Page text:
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Nutrition Benefits of the Commodity Supplemental Food Program

Learn how CSFP helps seniors meet MyPlate dietary recommendations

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TEFAP Fact Sheet

The Emergency Food Assistance Program (TEFAP) is a federal program that helps supplement the diets of low-income Americans, including elderly people, by providing them with emergency food assistance at no cost. Through TEFAP, USDA purchases a variety of nutritious, high-quality USDA Foods, and makes those foods available to State Distributing Agencies.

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Final Rule: Employment for Work-Capable Adults

In December 2019, the U.S. Department of Agriculture (USDA) Food and Nutrition Service (FNS) published a final rule entitled “Supplemental Nutrition Assistance Program (SNAP): Requirements for Able-Bodied Adults without Dependents”. This action supports the Agency’s commitment to promoting employment by applying a common-sense policy to SNAP’s work-related program standards for able bodied adults without dependents (ABAWDs).

Resource | Product Information
Household Programs USDA Foods Product Information Sheets and Recipes

This page displays product information sheets for USDA Foods available to households through the Food Distribution Program on Indian Reservations (FDPIR), the Commodity Supplemental Food Program (CSFP), and The Emergency Food Assistance Program (TEFAP). Staff who operate USDA Foods programs and participants often use this information to help prepare healthy meals. Each product information sheet includes a description of the USDA Foods product, storage tips, nutrition facts, and recipes that use the product.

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CSFP Fact Sheet

The Commodity Supplemental Food Program (CSFP) works to improve the health of low-income elderly persons at least 60 years of age by supplementing their diets with nutritious USDA Foods. Children who were certified and receiving CSFP benefits as of Feb. 6, 2014, can continue to receive assistance until they are no longer eligible under the program  rules in effect on Feb. 6, 2014. As required by the Agricultural Act of 2014 (P.L. 113-79), women, infants, and children who apply to participate in CSFP on Feb. 7,  2014, or later cannot be certified to participate in the program.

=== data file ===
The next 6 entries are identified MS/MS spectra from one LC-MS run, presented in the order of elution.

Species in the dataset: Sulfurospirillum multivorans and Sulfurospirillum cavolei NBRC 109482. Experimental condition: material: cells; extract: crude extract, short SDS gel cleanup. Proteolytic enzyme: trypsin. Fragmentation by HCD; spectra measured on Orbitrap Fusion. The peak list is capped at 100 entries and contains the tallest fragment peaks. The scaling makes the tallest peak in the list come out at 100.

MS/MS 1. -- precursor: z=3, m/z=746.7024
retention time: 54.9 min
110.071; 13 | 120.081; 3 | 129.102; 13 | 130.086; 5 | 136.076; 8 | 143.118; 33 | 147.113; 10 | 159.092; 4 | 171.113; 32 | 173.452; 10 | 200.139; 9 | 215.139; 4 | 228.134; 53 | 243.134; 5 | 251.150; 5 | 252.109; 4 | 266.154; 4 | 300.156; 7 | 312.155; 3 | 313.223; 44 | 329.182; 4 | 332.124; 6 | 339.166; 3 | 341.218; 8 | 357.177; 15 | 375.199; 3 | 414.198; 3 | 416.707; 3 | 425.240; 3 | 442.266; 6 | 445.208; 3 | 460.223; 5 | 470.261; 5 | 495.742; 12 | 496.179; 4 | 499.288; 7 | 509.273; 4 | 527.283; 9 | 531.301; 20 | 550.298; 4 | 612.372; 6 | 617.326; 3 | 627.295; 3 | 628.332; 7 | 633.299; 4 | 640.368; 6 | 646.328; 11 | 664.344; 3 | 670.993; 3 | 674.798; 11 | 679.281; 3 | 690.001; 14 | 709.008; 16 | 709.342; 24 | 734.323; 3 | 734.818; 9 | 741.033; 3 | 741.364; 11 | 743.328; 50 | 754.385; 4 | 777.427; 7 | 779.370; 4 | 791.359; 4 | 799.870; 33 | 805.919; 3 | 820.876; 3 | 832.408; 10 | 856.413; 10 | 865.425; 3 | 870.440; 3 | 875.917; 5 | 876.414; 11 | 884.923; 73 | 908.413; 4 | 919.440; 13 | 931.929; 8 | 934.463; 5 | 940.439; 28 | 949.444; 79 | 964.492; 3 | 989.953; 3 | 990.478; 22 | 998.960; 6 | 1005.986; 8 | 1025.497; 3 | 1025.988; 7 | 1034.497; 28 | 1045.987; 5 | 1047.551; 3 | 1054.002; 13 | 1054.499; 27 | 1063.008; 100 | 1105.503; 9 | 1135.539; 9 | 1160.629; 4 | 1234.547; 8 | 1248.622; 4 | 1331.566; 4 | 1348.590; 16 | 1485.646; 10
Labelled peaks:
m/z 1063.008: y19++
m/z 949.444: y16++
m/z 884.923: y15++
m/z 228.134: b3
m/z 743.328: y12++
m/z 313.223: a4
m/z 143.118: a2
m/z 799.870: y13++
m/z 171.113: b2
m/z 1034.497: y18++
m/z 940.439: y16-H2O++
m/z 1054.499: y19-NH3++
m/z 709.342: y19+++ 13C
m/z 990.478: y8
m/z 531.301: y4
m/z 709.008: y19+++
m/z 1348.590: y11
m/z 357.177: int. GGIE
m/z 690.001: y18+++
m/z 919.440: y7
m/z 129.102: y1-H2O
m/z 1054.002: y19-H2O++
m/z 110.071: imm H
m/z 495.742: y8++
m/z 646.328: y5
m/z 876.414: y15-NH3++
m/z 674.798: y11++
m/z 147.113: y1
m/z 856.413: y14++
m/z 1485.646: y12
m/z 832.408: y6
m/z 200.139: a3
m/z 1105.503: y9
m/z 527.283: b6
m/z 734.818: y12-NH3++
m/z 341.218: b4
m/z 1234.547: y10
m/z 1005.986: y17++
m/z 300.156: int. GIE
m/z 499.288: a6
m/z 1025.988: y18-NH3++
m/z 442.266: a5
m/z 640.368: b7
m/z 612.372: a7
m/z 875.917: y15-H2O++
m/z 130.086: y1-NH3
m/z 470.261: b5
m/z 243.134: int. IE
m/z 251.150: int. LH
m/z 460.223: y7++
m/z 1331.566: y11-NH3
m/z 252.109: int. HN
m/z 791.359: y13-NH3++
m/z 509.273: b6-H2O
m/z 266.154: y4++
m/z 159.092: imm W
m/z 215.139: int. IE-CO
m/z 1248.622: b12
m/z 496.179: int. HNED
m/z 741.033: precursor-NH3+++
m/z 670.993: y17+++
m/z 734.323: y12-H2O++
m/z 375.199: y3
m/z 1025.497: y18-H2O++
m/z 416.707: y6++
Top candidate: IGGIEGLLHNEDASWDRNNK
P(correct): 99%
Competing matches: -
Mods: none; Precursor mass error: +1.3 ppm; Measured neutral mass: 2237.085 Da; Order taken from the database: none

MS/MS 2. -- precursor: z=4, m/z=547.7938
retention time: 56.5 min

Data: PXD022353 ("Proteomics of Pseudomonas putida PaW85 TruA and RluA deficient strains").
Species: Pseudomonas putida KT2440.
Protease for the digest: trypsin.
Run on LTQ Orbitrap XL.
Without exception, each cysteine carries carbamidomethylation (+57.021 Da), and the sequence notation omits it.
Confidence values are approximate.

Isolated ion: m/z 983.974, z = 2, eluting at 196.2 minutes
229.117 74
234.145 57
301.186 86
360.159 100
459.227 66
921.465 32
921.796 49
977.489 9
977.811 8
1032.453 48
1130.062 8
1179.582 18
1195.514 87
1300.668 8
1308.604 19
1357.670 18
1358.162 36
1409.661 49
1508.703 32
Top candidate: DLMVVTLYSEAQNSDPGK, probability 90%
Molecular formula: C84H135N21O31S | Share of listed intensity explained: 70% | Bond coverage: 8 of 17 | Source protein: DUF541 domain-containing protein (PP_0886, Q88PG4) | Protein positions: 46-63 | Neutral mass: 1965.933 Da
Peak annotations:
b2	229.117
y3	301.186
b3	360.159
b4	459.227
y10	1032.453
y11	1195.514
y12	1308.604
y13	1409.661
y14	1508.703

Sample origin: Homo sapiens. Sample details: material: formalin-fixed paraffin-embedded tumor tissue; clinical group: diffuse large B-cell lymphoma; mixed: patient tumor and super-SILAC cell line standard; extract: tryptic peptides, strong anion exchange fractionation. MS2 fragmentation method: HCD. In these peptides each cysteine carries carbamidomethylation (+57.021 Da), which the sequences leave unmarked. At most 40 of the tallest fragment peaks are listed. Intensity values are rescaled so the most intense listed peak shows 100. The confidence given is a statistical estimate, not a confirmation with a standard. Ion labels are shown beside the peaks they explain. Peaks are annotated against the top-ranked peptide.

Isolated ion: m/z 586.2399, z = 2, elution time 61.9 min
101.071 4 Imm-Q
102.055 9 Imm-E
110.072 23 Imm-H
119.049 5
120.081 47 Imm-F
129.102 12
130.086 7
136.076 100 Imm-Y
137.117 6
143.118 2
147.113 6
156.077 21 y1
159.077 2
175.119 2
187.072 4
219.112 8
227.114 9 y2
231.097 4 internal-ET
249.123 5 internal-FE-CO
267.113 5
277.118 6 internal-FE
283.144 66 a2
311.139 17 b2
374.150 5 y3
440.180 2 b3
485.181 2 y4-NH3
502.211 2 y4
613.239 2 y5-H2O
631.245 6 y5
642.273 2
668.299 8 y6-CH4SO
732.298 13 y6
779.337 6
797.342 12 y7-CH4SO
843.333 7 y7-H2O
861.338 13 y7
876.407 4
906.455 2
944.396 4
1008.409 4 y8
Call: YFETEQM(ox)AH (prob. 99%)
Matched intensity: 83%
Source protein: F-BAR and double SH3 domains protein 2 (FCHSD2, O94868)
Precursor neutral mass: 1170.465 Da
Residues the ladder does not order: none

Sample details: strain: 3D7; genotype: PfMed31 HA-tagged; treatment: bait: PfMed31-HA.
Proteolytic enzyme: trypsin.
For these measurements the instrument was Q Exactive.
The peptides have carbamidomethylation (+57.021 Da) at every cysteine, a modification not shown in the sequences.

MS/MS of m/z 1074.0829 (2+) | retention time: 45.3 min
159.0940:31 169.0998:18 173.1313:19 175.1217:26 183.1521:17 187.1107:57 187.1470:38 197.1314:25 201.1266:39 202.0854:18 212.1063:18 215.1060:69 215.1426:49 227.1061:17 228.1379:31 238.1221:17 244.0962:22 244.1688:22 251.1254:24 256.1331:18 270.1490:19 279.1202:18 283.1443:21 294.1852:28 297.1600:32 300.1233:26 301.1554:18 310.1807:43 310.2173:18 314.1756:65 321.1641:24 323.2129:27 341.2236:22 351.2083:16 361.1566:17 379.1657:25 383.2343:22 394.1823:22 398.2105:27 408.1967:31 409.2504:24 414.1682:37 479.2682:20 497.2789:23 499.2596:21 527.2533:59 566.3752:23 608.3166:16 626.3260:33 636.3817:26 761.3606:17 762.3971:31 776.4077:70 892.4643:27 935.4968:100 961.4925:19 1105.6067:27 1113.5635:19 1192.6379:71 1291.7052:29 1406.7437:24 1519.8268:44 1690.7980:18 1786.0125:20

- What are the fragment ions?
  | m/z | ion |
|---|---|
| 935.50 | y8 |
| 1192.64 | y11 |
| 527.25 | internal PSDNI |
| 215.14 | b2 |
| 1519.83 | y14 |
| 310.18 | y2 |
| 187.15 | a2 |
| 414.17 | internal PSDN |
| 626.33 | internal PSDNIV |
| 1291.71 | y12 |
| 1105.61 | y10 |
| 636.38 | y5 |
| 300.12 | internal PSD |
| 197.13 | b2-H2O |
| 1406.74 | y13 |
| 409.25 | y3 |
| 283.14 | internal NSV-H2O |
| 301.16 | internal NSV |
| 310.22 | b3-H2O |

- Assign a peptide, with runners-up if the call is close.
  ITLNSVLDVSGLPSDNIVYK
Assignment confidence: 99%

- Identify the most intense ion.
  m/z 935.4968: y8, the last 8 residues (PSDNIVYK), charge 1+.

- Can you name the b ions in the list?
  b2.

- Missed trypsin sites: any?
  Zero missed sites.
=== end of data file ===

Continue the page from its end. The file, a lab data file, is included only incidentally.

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USDA Foods Available List for FDPIR

See what fruits, vegetables, proteins, legumes, grains, dairy, soups, and traditional foods are available through FDPIR.

Resource | Fact Sheets
FDPIR Program Fact Sheet

The Food Distribution Program on Indian Reservations (FDPIR) provides USDA Foods to income-eligible households living on Indian reservations, and to American Indian households residing in approved areas near reservations or in Oklahoma. Many households participate in FDPIR as an alternative to the Supplemental Nutrition Assistance Program (SNAP), because they do not have easy access to SNAP offices or authorized food stores. The Food and Nutrition Service (FNS), an agency of the U.S. Department of Agriculture, administers FDPIR at the federal level. The program is administered locally by either Indian Tribal Organizations (ITOs) or an agency of a state government. Currently, there are approximately 276 tribes receiving benefits under FDPIR through 102 ITOs and 3 state agencies.

Resource | Fact Sheets
SBP Fact Sheet

The School Breakfast Program (SBP) is a federally assisted meal program operating in public and non-profit private schools and residential child care institutions. The SBP started in 1966 as a pilot project, and was made a permanent entitlement program by Congress in 1975.